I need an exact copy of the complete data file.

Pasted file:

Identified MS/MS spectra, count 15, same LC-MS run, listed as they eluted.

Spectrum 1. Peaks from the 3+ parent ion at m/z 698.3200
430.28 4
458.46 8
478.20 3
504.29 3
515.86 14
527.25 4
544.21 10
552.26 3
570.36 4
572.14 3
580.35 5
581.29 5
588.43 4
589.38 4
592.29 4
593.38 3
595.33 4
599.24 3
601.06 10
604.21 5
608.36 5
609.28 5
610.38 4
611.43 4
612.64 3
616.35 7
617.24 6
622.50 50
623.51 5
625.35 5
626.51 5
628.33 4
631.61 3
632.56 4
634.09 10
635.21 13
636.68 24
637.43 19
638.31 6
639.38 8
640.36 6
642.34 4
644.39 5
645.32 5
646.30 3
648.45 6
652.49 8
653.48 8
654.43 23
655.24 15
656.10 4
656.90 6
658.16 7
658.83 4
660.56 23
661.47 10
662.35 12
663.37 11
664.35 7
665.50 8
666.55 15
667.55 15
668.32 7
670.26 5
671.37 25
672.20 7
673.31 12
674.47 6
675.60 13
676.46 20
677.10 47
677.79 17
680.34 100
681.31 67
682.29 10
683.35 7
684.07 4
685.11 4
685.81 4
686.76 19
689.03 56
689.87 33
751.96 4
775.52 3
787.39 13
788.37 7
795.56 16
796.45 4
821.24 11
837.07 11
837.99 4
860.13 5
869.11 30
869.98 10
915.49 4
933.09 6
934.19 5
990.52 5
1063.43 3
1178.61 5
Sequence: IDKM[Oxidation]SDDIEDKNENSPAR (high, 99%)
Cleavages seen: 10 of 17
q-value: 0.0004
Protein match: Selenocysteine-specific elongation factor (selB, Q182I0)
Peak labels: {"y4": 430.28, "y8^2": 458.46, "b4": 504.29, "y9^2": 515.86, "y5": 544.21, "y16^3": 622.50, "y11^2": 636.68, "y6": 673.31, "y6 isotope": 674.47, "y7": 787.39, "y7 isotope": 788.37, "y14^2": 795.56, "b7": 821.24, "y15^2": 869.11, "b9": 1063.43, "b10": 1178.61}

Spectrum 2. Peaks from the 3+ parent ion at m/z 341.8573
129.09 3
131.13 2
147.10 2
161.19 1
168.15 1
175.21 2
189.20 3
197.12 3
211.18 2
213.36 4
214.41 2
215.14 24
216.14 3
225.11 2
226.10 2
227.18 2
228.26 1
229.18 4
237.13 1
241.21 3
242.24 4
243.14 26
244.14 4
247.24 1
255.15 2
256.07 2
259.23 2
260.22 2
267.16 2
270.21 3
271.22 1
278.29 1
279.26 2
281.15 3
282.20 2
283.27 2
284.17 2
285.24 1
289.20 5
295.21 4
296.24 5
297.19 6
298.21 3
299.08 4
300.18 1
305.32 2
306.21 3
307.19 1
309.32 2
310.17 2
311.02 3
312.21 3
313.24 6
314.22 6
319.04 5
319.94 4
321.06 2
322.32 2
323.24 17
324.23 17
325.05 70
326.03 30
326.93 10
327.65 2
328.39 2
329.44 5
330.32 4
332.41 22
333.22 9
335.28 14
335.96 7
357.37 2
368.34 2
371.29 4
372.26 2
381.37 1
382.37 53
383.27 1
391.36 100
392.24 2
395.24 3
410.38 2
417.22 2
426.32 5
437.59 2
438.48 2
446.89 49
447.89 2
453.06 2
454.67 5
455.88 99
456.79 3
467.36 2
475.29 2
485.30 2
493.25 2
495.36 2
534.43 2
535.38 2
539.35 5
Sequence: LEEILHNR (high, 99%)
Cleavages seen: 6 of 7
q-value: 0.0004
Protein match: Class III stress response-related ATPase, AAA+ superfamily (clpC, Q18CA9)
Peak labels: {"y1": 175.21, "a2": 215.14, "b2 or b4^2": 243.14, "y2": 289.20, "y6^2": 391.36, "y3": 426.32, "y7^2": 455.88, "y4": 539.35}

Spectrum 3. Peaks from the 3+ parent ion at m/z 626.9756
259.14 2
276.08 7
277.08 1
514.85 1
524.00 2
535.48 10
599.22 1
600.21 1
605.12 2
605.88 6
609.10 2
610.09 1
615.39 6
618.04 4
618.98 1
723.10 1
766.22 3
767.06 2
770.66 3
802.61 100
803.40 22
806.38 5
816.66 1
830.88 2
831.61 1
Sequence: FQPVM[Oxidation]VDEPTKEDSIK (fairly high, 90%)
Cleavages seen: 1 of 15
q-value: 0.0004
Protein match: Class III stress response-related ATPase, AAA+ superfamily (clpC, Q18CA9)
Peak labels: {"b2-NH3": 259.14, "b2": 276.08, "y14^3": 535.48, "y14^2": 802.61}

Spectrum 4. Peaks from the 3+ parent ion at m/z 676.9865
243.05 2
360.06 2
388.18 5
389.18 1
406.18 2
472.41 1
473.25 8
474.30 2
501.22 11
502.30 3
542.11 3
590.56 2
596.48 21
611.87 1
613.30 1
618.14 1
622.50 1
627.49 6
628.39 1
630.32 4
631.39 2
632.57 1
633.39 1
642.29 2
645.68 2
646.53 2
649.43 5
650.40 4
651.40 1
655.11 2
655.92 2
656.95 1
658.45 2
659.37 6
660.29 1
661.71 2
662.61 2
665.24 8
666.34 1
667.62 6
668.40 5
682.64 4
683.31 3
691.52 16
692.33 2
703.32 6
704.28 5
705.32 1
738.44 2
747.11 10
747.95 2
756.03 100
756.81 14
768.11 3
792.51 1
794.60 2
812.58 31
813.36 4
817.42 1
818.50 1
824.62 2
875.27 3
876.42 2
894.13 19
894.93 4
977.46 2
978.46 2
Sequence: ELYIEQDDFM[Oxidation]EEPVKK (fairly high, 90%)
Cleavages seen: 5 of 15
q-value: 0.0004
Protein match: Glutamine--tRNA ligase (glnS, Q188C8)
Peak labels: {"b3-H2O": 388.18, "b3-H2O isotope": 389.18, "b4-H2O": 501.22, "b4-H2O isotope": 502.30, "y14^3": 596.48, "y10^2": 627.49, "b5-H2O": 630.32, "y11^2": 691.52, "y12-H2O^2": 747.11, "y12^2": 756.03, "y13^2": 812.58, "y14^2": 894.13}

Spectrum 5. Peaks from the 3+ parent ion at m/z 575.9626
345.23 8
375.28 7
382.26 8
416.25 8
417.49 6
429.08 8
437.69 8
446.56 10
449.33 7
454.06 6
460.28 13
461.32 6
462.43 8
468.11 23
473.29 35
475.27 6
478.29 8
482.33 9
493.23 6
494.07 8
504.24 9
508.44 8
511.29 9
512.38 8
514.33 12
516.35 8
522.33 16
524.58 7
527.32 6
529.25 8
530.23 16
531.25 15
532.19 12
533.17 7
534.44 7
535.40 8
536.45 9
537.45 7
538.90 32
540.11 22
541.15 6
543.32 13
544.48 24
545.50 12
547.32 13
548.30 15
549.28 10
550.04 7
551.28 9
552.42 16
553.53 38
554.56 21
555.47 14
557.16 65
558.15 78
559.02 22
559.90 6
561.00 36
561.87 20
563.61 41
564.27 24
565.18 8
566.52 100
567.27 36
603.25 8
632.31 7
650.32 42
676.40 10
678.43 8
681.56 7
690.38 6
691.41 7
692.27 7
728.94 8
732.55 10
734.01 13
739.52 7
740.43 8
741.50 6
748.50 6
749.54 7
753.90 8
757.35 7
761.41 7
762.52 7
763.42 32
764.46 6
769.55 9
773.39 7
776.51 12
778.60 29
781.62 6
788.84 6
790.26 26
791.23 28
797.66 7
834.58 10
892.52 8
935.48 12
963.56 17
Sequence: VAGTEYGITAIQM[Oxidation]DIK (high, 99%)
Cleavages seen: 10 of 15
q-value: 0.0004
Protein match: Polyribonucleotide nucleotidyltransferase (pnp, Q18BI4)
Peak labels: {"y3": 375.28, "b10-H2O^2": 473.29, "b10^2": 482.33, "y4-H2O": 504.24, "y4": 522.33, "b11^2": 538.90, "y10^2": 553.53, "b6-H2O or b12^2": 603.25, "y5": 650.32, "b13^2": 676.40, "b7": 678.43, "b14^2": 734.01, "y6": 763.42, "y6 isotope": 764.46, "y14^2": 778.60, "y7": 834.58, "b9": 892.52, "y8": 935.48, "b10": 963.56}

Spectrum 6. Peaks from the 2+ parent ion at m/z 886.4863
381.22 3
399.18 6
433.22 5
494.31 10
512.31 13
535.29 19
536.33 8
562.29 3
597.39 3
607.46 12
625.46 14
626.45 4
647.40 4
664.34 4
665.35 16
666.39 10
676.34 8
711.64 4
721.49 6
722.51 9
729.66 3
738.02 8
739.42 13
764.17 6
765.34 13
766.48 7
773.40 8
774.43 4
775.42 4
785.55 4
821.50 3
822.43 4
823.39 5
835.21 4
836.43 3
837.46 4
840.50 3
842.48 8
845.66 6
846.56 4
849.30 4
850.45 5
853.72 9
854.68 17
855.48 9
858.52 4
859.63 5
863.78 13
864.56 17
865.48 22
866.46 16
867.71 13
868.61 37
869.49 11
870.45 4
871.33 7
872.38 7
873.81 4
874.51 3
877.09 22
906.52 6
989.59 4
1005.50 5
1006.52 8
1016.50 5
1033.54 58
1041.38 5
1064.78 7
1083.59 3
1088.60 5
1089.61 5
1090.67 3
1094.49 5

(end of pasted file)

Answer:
Identified MS/MS spectra, count 15, same LC-MS run, listed as they eluted.

Spectrum 1. Peaks from the 3+ parent ion at m/z 698.3200
430.28 4
458.46 8
478.20 3
504.29 3
515.86 14
527.25 4
544.21 10
552.26 3
570.36 4
572.14 3
580.35 5
581.29 5
588.43 4
589.38 4
592.29 4
593.38 3
595.33 4
599.24 3
601.06 10
604.21 5
608.36 5
609.28 5
610.38 4
611.43 4
612.64 3
616.35 7
617.24 6
622.50 50
623.51 5
625.35 5
626.51 5
628.33 4
631.61 3
632.56 4
634.09 10
635.21 13
636.68 24
637.43 19
638.31 6
639.38 8
640.36 6
642.34 4
644.39 5
645.32 5
646.30 3
648.45 6
652.49 8
653.48 8
654.43 23
655.24 15
656.10 4
656.90 6
658.16 7
658.83 4
660.56 23
661.47 10
662.35 12
663.37 11
664.35 7
665.50 8
666.55 15
667.55 15
668.32 7
670.26 5
671.37 25
672.20 7
673.31 12
674.47 6
675.60 13
676.46 20
677.10 47
677.79 17
680.34 100
681.31 67
682.29 10
683.35 7
684.07 4
685.11 4
685.81 4
686.76 19
689.03 56
689.87 33
751.96 4
775.52 3
787.39 13
788.37 7
795.56 16
796.45 4
821.24 11
837.07 11
837.99 4
860.13 5
869.11 30
869.98 10
915.49 4
933.09 6
934.19 5
990.52 5
1063.43 3
1178.61 5
Sequence: IDKM[Oxidation]SDDIEDKNENSPAR (high, 99%)
Cleavages seen: 10 of 17
q-value: 0.0004
Protein match: Selenocysteine-specific elongation factor (selB, Q182I0)
Peak labels: {"y4": 430.28, "y8^2": 458.46, "b4": 504.29, "y9^2": 515.86, "y5": 544.21, "y16^3": 622.50, "y11^2": 636.68, "y6": 673.31, "y6 isotope": 674.47, "y7": 787.39, "y7 isotope": 788.37, "y14^2": 795.56, "b7": 821.24, "y15^2": 869.11, "b9": 1063.43, "b10": 1178.61}

Spectrum 2. Peaks from the 3+ parent ion at m/z 341.8573
129.09 3
131.13 2
147.10 2
161.19 1
168.15 1
175.21 2
189.20 3
197.12 3
211.18 2
213.36 4
214.41 2
215.14 24
216.14 3
225.11 2
226.10 2
227.18 2
228.26 1
229.18 4
237.13 1
241.21 3
242.24 4
243.14 26
244.14 4
247.24 1
255.15 2
256.07 2
259.23 2
260.22 2
267.16 2
270.21 3
271.22 1
278.29 1
279.26 2
281.15 3
282.20 2
283.27 2
284.17 2
285.24 1
289.20 5
295.21 4
296.24 5
297.19 6
298.21 3
299.08 4
300.18 1
305.32 2
306.21 3
307.19 1
309.32 2
310.17 2
311.02 3
312.21 3
313.24 6
314.22 6
319.04 5
319.94 4
321.06 2
322.32 2
323.24 17
324.23 17
325.05 70
326.03 30
326.93 10
327.65 2
328.39 2
329.44 5
330.32 4
332.41 22
333.22 9
335.28 14
335.96 7
357.37 2
368.34 2
371.29 4
372.26 2
381.37 1
382.37 53
383.27 1
391.36 100
392.24 2
395.24 3
410.38 2
417.22 2
426.32 5
437.59 2
438.48 2
446.89 49
447.89 2
453.06 2
454.67 5
455.88 99
456.79 3
467.36 2
475.29 2
485.30 2
493.25 2
495.36 2
534.43 2
535.38 2
539.35 5
Sequence: LEEILHNR (high, 99%)
Cleavages seen: 6 of 7
q-value: 0.0004
Protein match: Class III stress response-related ATPase, AAA+ superfamily (clpC, Q18CA9)
Peak labels: {"y1": 175.21, "a2": 215.14, "b2 or b4^2": 243.14, "y2": 289.20, "y6^2": 391.36, "y3": 426.32, "y7^2": 455.88, "y4": 539.35}

Spectrum 3. Peaks from the 3+ parent ion at m/z 626.9756
259.14 2
276.08 7
277.08 1
514.85 1
524.00 2
535.48 10
599.22 1
600.21 1
605.12 2
605.88 6
609.10 2
610.09 1
615.39 6
618.04 4
618.98 1
723.10 1
766.22 3
767.06 2
770.66 3
802.61 100
803.40 22
806.38 5
816.66 1
830.88 2
831.61 1
Sequence: FQPVM[Oxidation]VDEPTKEDSIK (fairly high, 90%)
Cleavages seen: 1 of 15
q-value: 0.0004
Protein match: Class III stress response-related ATPase, AAA+ superfamily (clpC, Q18CA9)
Peak labels: {"b2-NH3": 259.14, "b2": 276.08, "y14^3": 535.48, "y14^2": 802.61}

Spectrum 4. Peaks from the 3+ parent ion at m/z 676.9865
243.05 2
360.06 2
388.18 5
389.18 1
406.18 2
472.41 1
473.25 8
474.30 2
501.22 11
502.30 3
542.11 3
590.56 2
596.48 21
611.87 1
613.30 1
618.14 1
622.50 1
627.49 6
628.39 1
630.32 4
631.39 2
632.57 1
633.39 1
642.29 2
645.68 2
646.53 2
649.43 5
650.40 4
651.40 1
655.11 2
655.92 2
656.95 1
658.45 2
659.37 6
660.29 1
661.71 2
662.61 2
665.24 8
666.34 1
667.62 6
668.40 5
682.64 4
683.31 3
691.52 16
692.33 2
703.32 6
704.28 5
705.32 1
738.44 2
747.11 10
747.95 2
756.03 100
756.81 14
768.11 3
792.51 1
794.60 2
812.58 31
813.36 4
817.42 1
818.50 1
824.62 2
875.27 3
876.42 2
894.13 19
894.93 4
977.46 2
978.46 2
Sequence: ELYIEQDDFM[Oxidation]EEPVKK (fairly high, 90%)
Cleavages seen: 5 of 15
q-value: 0.0004
Protein match: Glutamine--tRNA ligase (glnS, Q188C8)
Peak labels: {"b3-H2O": 388.18, "b3-H2O isotope": 389.18, "b4-H2O": 501.22, "b4-H2O isotope": 502.30, "y14^3": 596.48, "y10^2": 627.49, "b5-H2O": 630.32, "y11^2": 691.52, "y12-H2O^2": 747.11, "y12^2": 756.03, "y13^2": 812.58, "y14^2": 894.13}

Spectrum 5. Peaks from the 3+ parent ion at m/z 575.9626
345.23 8
375.28 7
382.26 8
416.25 8
417.49 6
429.08 8
437.69 8
446.56 10
449.33 7
454.06 6
460.28 13
461.32 6
462.43 8
468.11 23
473.29 35
475.27 6
478.29 8
482.33 9
493.23 6
494.07 8
504.24 9
508.44 8
511.29 9
512.38 8
514.33 12
516.35 8
522.33 16
524.58 7
527.32 6
529.25 8
530.23 16
531.25 15
532.19 12
533.17 7
534.44 7
535.40 8
536.45 9
537.45 7
538.90 32
540.11 22
541.15 6
543.32 13
544.48 24
545.50 12
547.32 13
548.30 15
549.28 10
550.04 7
551.28 9
552.42 16
553.53 38
554.56 21
555.47 14
557.16 65
558.15 78
559.02 22
559.90 6
561.00 36
561.87 20
563.61 41
564.27 24
565.18 8
566.52 100
567.27 36
603.25 8
632.31 7
650.32 42
676.40 10
678.43 8
681.56 7
690.38 6
691.41 7
692.27 7
728.94 8
732.55 10
734.01 13
739.52 7
740.43 8
741.50 6
748.50 6
749.54 7
753.90 8
757.35 7
761.41 7
762.52 7
763.42 32
764.46 6
769.55 9
773.39 7
776.51 12
778.60 29
781.62 6
788.84 6
790.26 26
791.23 28
797.66 7
834.58 10
892.52 8
935.48 12
963.56 17
Sequence: VAGTEYGITAIQM[Oxidation]DIK (high, 99%)
Cleavages seen: 10 of 15
q-value: 0.0004
Protein match: Polyribonucleotide nucleotidyltransferase (pnp, Q18BI4)
Peak labels: {"y3": 375.28, "b10-H2O^2": 473.29, "b10^2": 482.33, "y4-H2O": 504.24, "y4": 522.33, "b11^2": 538.90, "y10^2": 553.53, "b6-H2O or b12^2": 603.25, "y5": 650.32, "b13^2": 676.40, "b7": 678.43, "b14^2": 734.01, "y6": 763.42, "y6 isotope": 764.46, "y14^2": 778.60, "y7": 834.58, "b9": 892.52, "y8": 935.48, "b10": 963.56}

Spectrum 6. Peaks from the 2+ parent ion at m/z 886.4863
381.22 3
399.18 6
433.22 5
494.31 10
512.31 13
535.29 19
536.33 8
562.29 3
597.39 3
607.46 12
625.46 14
626.45 4
647.40 4
664.34 4
665.35 16
666.39 10
676.34 8
711.64 4
721.49 6
722.51 9
729.66 3
738.02 8
739.42 13
764.17 6
765.34 13
766.48 7
773.40 8
774.43 4
775.42 4
785.55 4
821.50 3
822.43 4
823.39 5
835.21 4
836.43 3
837.46 4
840.50 3
842.48 8
845.66 6
846.56 4
849.30 4
850.45 5
853.72 9
854.68 17
855.48 9
858.52 4
859.63 5
863.78 13
864.56 17
865.48 22
866.46 16
867.71 13
868.61 37
869.49 11
870.45 4
871.33 7
872.38 7
873.81 4
874.51 3
877.09 22
906.52 6
989.59 4
1005.50 5
1006.52 8
1016.50 5
1033.54 58
1041.38 5
1064.78 7
1083.59 3
1088.60 5
1089.61 5
1090.67 3
1094.49 5